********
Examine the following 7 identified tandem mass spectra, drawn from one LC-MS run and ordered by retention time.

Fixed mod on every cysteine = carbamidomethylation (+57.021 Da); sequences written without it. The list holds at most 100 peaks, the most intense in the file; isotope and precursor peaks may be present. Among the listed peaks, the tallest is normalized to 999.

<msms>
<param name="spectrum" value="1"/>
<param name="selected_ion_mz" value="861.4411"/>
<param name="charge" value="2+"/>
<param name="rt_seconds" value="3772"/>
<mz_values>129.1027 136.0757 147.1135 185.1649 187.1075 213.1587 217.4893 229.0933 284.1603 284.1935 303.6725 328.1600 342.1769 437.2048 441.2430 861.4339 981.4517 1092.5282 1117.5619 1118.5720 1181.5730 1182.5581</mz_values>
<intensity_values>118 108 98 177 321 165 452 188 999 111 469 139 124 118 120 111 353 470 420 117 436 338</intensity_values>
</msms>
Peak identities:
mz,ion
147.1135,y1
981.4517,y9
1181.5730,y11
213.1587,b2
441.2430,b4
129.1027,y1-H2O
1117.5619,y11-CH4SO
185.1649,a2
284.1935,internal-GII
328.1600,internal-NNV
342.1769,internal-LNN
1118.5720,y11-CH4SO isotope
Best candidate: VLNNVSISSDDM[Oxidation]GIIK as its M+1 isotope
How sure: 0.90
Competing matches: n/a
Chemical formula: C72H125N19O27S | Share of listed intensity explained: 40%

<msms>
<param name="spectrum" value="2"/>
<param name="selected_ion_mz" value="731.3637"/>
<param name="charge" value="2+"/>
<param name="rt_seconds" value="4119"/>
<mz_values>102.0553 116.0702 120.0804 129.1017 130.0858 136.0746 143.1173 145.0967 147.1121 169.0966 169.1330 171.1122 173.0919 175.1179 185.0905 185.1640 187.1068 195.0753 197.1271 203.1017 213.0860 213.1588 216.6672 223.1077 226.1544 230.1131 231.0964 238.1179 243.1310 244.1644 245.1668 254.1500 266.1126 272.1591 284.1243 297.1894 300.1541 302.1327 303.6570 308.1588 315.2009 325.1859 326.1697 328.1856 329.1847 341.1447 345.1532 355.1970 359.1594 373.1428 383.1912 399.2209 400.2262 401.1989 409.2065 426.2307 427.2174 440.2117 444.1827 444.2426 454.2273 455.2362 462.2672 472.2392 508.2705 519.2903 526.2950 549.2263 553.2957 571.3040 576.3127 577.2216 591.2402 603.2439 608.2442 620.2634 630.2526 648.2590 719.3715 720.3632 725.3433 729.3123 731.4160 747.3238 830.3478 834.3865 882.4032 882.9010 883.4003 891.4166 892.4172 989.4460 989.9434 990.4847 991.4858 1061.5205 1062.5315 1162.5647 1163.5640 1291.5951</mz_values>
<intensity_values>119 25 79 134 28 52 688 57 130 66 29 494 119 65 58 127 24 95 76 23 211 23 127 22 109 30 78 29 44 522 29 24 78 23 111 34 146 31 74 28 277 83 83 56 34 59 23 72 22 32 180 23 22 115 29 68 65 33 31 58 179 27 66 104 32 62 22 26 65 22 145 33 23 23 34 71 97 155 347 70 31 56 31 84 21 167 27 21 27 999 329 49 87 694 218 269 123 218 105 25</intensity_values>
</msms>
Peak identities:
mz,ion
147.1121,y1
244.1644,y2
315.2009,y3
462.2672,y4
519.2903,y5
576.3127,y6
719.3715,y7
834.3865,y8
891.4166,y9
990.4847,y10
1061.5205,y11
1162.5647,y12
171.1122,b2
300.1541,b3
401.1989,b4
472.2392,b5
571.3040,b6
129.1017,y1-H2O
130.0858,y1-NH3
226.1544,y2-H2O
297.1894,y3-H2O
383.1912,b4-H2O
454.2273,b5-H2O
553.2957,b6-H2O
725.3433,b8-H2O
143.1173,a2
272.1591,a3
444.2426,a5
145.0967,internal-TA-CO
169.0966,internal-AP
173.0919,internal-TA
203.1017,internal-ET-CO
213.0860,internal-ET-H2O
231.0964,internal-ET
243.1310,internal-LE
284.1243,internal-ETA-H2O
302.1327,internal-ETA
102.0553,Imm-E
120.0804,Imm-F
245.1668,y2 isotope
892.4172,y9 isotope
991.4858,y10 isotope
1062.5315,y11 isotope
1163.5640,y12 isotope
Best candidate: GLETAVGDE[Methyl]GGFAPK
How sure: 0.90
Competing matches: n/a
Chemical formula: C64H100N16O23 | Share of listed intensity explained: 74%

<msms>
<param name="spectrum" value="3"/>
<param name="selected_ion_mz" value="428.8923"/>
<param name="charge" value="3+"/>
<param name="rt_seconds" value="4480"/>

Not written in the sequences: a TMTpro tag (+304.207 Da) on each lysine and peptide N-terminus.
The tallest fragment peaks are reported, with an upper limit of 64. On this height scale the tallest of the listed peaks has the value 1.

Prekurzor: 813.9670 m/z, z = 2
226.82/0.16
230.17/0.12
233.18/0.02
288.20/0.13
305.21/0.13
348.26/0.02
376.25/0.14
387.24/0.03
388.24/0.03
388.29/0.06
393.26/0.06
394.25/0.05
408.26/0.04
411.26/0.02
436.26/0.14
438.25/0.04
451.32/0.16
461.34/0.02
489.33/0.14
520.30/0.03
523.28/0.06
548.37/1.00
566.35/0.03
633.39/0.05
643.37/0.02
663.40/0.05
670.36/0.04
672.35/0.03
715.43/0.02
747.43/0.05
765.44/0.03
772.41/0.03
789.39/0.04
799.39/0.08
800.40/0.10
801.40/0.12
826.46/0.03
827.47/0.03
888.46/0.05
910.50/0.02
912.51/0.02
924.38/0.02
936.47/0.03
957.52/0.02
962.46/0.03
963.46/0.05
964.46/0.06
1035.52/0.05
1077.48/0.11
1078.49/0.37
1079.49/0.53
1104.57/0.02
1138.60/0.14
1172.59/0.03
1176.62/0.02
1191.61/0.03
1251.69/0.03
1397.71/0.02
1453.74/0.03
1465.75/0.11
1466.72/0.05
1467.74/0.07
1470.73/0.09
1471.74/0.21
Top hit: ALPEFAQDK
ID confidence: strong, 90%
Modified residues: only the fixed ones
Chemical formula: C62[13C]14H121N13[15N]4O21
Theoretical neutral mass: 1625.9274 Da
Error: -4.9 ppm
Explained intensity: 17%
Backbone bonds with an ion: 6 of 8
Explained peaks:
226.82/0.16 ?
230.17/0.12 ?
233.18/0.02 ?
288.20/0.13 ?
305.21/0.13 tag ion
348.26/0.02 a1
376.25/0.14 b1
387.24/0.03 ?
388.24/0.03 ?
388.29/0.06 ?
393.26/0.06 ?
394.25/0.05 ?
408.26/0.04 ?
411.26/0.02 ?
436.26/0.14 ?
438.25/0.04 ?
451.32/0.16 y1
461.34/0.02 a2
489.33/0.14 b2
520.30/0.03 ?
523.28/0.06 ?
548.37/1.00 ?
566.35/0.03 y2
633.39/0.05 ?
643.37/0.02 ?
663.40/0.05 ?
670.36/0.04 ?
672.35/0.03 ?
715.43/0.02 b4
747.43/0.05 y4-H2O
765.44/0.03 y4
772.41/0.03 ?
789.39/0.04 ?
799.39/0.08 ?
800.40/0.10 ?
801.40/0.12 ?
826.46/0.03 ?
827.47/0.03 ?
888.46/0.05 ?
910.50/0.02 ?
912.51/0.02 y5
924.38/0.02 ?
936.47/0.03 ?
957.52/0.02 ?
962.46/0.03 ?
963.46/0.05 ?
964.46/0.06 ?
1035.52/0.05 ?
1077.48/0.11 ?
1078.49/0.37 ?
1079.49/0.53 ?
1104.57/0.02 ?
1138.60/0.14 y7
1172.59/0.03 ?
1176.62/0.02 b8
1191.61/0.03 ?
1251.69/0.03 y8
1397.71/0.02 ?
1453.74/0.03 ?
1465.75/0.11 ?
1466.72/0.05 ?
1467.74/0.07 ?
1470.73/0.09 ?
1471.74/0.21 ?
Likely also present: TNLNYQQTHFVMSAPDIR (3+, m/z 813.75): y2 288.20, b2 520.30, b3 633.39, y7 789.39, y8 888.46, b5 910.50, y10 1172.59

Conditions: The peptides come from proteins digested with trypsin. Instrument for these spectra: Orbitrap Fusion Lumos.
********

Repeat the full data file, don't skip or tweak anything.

Examine the following 7 identified tandem mass spectra, drawn from one LC-MS run and ordered by retention time.

Fixed mod on every cysteine = carbamidomethylation (+57.021 Da); sequences written without it. The list holds at most 100 peaks, the most intense in the file; isotope and precursor peaks may be present. Among the listed peaks, the tallest is normalized to 999.

<msms>
<param name="spectrum" value="1"/>
<param name="selected_ion_mz" value="861.4411"/>
<param name="charge" value="2+"/>
<param name="rt_seconds" value="3772"/>
<mz_values>129.1027 136.0757 147.1135 185.1649 187.1075 213.1587 217.4893 229.0933 284.1603 284.1935 303.6725 328.1600 342.1769 437.2048 441.2430 861.4339 981.4517 1092.5282 1117.5619 1118.5720 1181.5730 1182.5581</mz_values>
<intensity_values>118 108 98 177 321 165 452 188 999 111 469 139 124 118 120 111 353 470 420 117 436 338</intensity_values>
</msms>
Peak identities:
mz,ion
147.1135,y1
981.4517,y9
1181.5730,y11
213.1587,b2
441.2430,b4
129.1027,y1-H2O
1117.5619,y11-CH4SO
185.1649,a2
284.1935,internal-GII
328.1600,internal-NNV
342.1769,internal-LNN
1118.5720,y11-CH4SO isotope
Best candidate: VLNNVSISSDDM[Oxidation]GIIK as its M+1 isotope
How sure: 0.90
Competing matches: n/a
Chemical formula: C72H125N19O27S | Share of listed intensity explained: 40%

<msms>
<param name="spectrum" value="2"/>
<param name="selected_ion_mz" value="731.3637"/>
<param name="charge" value="2+"/>
<param name="rt_seconds" value="4119"/>
<mz_values>102.0553 116.0702 120.0804 129.1017 130.0858 136.0746 143.1173 145.0967 147.1121 169.0966 169.1330 171.1122 173.0919 175.1179 185.0905 185.1640 187.1068 195.0753 197.1271 203.1017 213.0860 213.1588 216.6672 223.1077 226.1544 230.1131 231.0964 238.1179 243.1310 244.1644 245.1668 254.1500 266.1126 272.1591 284.1243 297.1894 300.1541 302.1327 303.6570 308.1588 315.2009 325.1859 326.1697 328.1856 329.1847 341.1447 345.1532 355.1970 359.1594 373.1428 383.1912 399.2209 400.2262 401.1989 409.2065 426.2307 427.2174 440.2117 444.1827 444.2426 454.2273 455.2362 462.2672 472.2392 508.2705 519.2903 526.2950 549.2263 553.2957 571.3040 576.3127 577.2216 591.2402 603.2439 608.2442 620.2634 630.2526 648.2590 719.3715 720.3632 725.3433 729.3123 731.4160 747.3238 830.3478 834.3865 882.4032 882.9010 883.4003 891.4166 892.4172 989.4460 989.9434 990.4847 991.4858 1061.5205 1062.5315 1162.5647 1163.5640 1291.5951</mz_values>
<intensity_values>119 25 79 134 28 52 688 57 130 66 29 494 119 65 58 127 24 95 76 23 211 23 127 22 109 30 78 29 44 522 29 24 78 23 111 34 146 31 74 28 277 83 83 56 34 59 23 72 22 32 180 23 22 115 29 68 65 33 31 58 179 27 66 104 32 62 22 26 65 22 145 33 23 23 34 71 97 155 347 70 31 56 31 84 21 167 27 21 27 999 329 49 87 694 218 269 123 218 105 25</intensity_values>
</msms>
Peak identities:
mz,ion
147.1121,y1
244.1644,y2
315.2009,y3
462.2672,y4
519.2903,y5
576.3127,y6
719.3715,y7
834.3865,y8
891.4166,y9
990.4847,y10
1061.5205,y11
1162.5647,y12
171.1122,b2
300.1541,b3
401.1989,b4
472.2392,b5
571.3040,b6
129.1017,y1-H2O
130.0858,y1-NH3
226.1544,y2-H2O
297.1894,y3-H2O
383.1912,b4-H2O
454.2273,b5-H2O
553.2957,b6-H2O
725.3433,b8-H2O
143.1173,a2
272.1591,a3
444.2426,a5
145.0967,internal-TA-CO
169.0966,internal-AP
173.0919,internal-TA
203.1017,internal-ET-CO
213.0860,internal-ET-H2O
231.0964,internal-ET
243.1310,internal-LE
284.1243,internal-ETA-H2O
302.1327,internal-ETA
102.0553,Imm-E
120.0804,Imm-F
245.1668,y2 isotope
892.4172,y9 isotope
991.4858,y10 isotope
1062.5315,y11 isotope
1163.5640,y12 isotope
Best candidate: GLETAVGDE[Methyl]GGFAPK
How sure: 0.90
Competing matches: n/a
Chemical formula: C64H100N16O23 | Share of listed intensity explained: 74%

<msms>
<param name="spectrum" value="3"/>
<param name="selected_ion_mz" value="428.8923"/>
<param name="charge" value="3+"/>
<param name="rt_seconds" value="4480"/>

Not written in the sequences: a TMTpro tag (+304.207 Da) on each lysine and peptide N-terminus.
The tallest fragment peaks are reported, with an upper limit of 64. On this height scale the tallest of the listed peaks has the value 1.

Prekurzor: 813.9670 m/z, z = 2
226.82/0.16
230.17/0.12
233.18/0.02
288.20/0.13
305.21/0.13
348.26/0.02
376.25/0.14
387.24/0.03
388.24/0.03
388.29/0.06
393.26/0.06
394.25/0.05
408.26/0.04
411.26/0.02
436.26/0.14
438.25/0.04
451.32/0.16
461.34/0.02
489.33/0.14
520.30/0.03
523.28/0.06
548.37/1.00
566.35/0.03
633.39/0.05
643.37/0.02
663.40/0.05
670.36/0.04
672.35/0.03
715.43/0.02
747.43/0.05
765.44/0.03
772.41/0.03
789.39/0.04
799.39/0.08
800.40/0.10
801.40/0.12
826.46/0.03
827.47/0.03
888.46/0.05
910.50/0.02
912.51/0.02
924.38/0.02
936.47/0.03
957.52/0.02
962.46/0.03
963.46/0.05
964.46/0.06
1035.52/0.05
1077.48/0.11
1078.49/0.37
1079.49/0.53
1104.57/0.02
1138.60/0.14
1172.59/0.03
1176.62/0.02
1191.61/0.03
1251.69/0.03
1397.71/0.02
1453.74/0.03
1465.75/0.11
1466.72/0.05
1467.74/0.07
1470.73/0.09
1471.74/0.21
Top hit: ALPEFAQDK
ID confidence: strong, 90%
Modified residues: only the fixed ones
Chemical formula: C62[13C]14H121N13[15N]4O21
Theoretical neutral mass: 1625.9274 Da
Error: -4.9 ppm
Explained intensity: 17%
Backbone bonds with an ion: 6 of 8
Explained peaks:
226.82/0.16 ?
230.17/0.12 ?
233.18/0.02 ?
288.20/0.13 ?
305.21/0.13 tag ion
348.26/0.02 a1
376.25/0.14 b1
387.24/0.03 ?
388.24/0.03 ?
388.29/0.06 ?
393.26/0.06 ?
394.25/0.05 ?
408.26/0.04 ?
411.26/0.02 ?
436.26/0.14 ?
438.25/0.04 ?
451.32/0.16 y1
461.34/0.02 a2
489.33/0.14 b2
520.30/0.03 ?
523.28/0.06 ?
548.37/1.00 ?
566.35/0.03 y2
633.39/0.05 ?
643.37/0.02 ?
663.40/0.05 ?
670.36/0.04 ?
672.35/0.03 ?
715.43/0.02 b4
747.43/0.05 y4-H2O
765.44/0.03 y4
772.41/0.03 ?
789.39/0.04 ?
799.39/0.08 ?
800.40/0.10 ?
801.40/0.12 ?
826.46/0.03 ?
827.47/0.03 ?
888.46/0.05 ?
910.50/0.02 ?
912.51/0.02 y5
924.38/0.02 ?
936.47/0.03 ?
957.52/0.02 ?
962.46/0.03 ?
963.46/0.05 ?
964.46/0.06 ?
1035.52/0.05 ?
1077.48/0.11 ?
1078.49/0.37 ?
1079.49/0.53 ?
1104.57/0.02 ?
1138.60/0.14 y7
1172.59/0.03 ?
1176.62/0.02 b8
1191.61/0.03 ?
1251.69/0.03 y8
1397.71/0.02 ?
1453.74/0.03 ?
1465.75/0.11 ?
1466.72/0.05 ?
1467.74/0.07 ?
1470.73/0.09 ?
1471.74/0.21 ?
Likely also present: TNLNYQQTHFVMSAPDIR (3+, m/z 813.75): y2 288.20, b2 520.30, b3 633.39, y7 789.39, y8 888.46, b5 910.50, y10 1172.59

Conditions: The peptides come from proteins digested with trypsin. Instrument for these spectra: Orbitrap Fusion Lumos.